Oh I’ve known Eric since the Cream days. But back in those days when I was workin’ for Stax I was just kind of wrapped up in those days in R&B and just tryin’ to work all my talents if I had any at Stax, and I just really never listened to…back in those days there was hardly any FM radio, you know, and I was just mostly an R&B player and listener, and I really didn’t pay too much attention to it. But since I’ve come to work with Eric, I’ve realized he’s the best all-around guitarist I’ve ever worked with.

Really? And you’ve worked with quite a few.

Yeah. And he is some player.

You were in Booker T and the MGs.

Yeah, Booker T, with [Steve] Cropper, that was about 11 or 12 years. And then after we broke up I played with Levon Helm some; I went over to Japan with Levon after the Band had broken up. And then did the Blues Brothers.

Oh yeah, I wanted to ask you about that. You musta known John Belushi then.

Yeah, John and I were pretty good friends, matter of fact. It seems like you’re name-dropping sometimes, but I think John and I were pretty good friends.

What was he like to play with in the band?

He was the godfather, you know. He wouldn’t let anything…he would always wonder if everything was alright with the band, you know.

Pretty good singer!

Yeah, ah, well…you know, a lot of people thought that was a joke. But when they donned those outfits they were strictly in character and it was all business to ’em. And, you know, to put people like [horn player] Tom Scott and [drummer] Steve Jordan and [David Letterman show keyboardist Paul] Schaffer in somethin’ like that…a lot of people claim it was a fluke and this and that, but we were serious as we could be about that band.

You played on the album and were in the movie as well. What was that like, doing the movie?

Uh–different [laughs]. I mean, it was easy! I guess it was easy money, ’cause they’d put you on call, you’d have to get up like five in the morning sometimes, you know, but you’d go in there and you’d hang till about nine that morning and then they’d finally say, ‘Well, you can go home now.’ And you do that about five days a week, you only work for one, so it was easy–other than gettin’ up. Most of the time we just stayed up.

I guess you got to know Dan Aykroyd pretty well too?

Yeah, well Dan, I ran into Dan in London back in February–matter of fact he came up and did the encore with Eric. He played some harp, and introduced the band as only Danny can do, you know. We played Wembley two nights, and Danny came up the second night, introduced the band and did “Further On Up the Road” with us. That was fun. I hope to run across him again in L.A. I think we play three or four nights there, so if we do I’m sure he’ll come up and do it again with us.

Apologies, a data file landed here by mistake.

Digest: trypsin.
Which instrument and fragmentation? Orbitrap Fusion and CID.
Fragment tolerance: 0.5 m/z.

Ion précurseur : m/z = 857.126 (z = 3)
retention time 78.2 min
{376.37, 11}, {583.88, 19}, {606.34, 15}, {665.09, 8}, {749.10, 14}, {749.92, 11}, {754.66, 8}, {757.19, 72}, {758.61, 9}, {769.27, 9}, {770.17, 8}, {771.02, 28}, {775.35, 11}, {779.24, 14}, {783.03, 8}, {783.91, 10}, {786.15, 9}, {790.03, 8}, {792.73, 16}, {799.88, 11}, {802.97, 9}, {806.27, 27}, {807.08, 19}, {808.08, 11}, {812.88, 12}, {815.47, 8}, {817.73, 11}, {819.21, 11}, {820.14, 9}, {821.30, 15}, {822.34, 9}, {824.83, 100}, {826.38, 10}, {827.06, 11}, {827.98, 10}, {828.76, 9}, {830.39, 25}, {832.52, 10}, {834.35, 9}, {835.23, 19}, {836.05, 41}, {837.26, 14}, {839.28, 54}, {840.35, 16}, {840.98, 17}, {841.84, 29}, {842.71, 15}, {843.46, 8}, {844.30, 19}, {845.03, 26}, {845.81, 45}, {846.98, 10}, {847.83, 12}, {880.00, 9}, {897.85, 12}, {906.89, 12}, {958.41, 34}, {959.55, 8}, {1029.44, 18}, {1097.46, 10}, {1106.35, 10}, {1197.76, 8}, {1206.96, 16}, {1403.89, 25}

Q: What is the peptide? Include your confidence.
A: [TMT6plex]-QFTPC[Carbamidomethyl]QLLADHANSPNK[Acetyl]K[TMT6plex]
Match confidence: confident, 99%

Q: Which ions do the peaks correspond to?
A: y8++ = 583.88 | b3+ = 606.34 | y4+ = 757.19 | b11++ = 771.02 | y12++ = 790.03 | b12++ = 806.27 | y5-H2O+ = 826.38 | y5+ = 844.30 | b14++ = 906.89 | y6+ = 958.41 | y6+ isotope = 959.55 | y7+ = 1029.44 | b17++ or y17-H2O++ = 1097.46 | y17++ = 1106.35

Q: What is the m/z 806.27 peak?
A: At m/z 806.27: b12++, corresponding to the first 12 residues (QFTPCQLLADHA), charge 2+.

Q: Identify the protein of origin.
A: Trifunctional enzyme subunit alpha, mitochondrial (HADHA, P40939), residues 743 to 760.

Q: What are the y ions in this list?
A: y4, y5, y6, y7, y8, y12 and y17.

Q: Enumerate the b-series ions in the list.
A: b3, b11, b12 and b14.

So Eric’s doing “Further On Up the Road”. What other old classics are on the set list?

Yeah, we’ve been doing that in the encore. We finish with “Layla”, that’s the last song, then we come back and we do “Forever Man” and then “Further On Up the Road”. That was the last part of the tour. Now, I’m not sure if he wouldn’t change it. At one point we was doin’ “Knock on Wood” in the encore. So it depends on how Eric feels during rehearsals. Whatever, you know. Whatever he wants to play.

How is he doing as far as you know in his personal life. Is everything pretty well straightened out?

Yeah! I think he’s in great shape. He’s humorous, he’s always lookin’ to pick on somebody and start a bunch of shit. He loves to do that. He’s like a little old lady about startin’ a bunch of shit. You know, he’s fun to work with. He’s easy to work with. You know, he’s not demanding–although I think he could be if he needed to be. But with the people he’s picked in the band, it’s a good band. It’s a fun band.

I wanted to ask you: the Behind the Sun record is on Duck Records.

Nothing to do with me. That’s the name of his record company. I’ve had that question quite a bit.

How did you get the name Duck anyway?

Well my dad did that when I was about two years old, about the same time the Donald Duck cartoons were out. And he was tossin’ me around, my first name is Donald, and he called me Duck. And all the times when I was a kid–other than when he was mad at me–it was Duck. And even the teachers in high school, they’d call me Duck.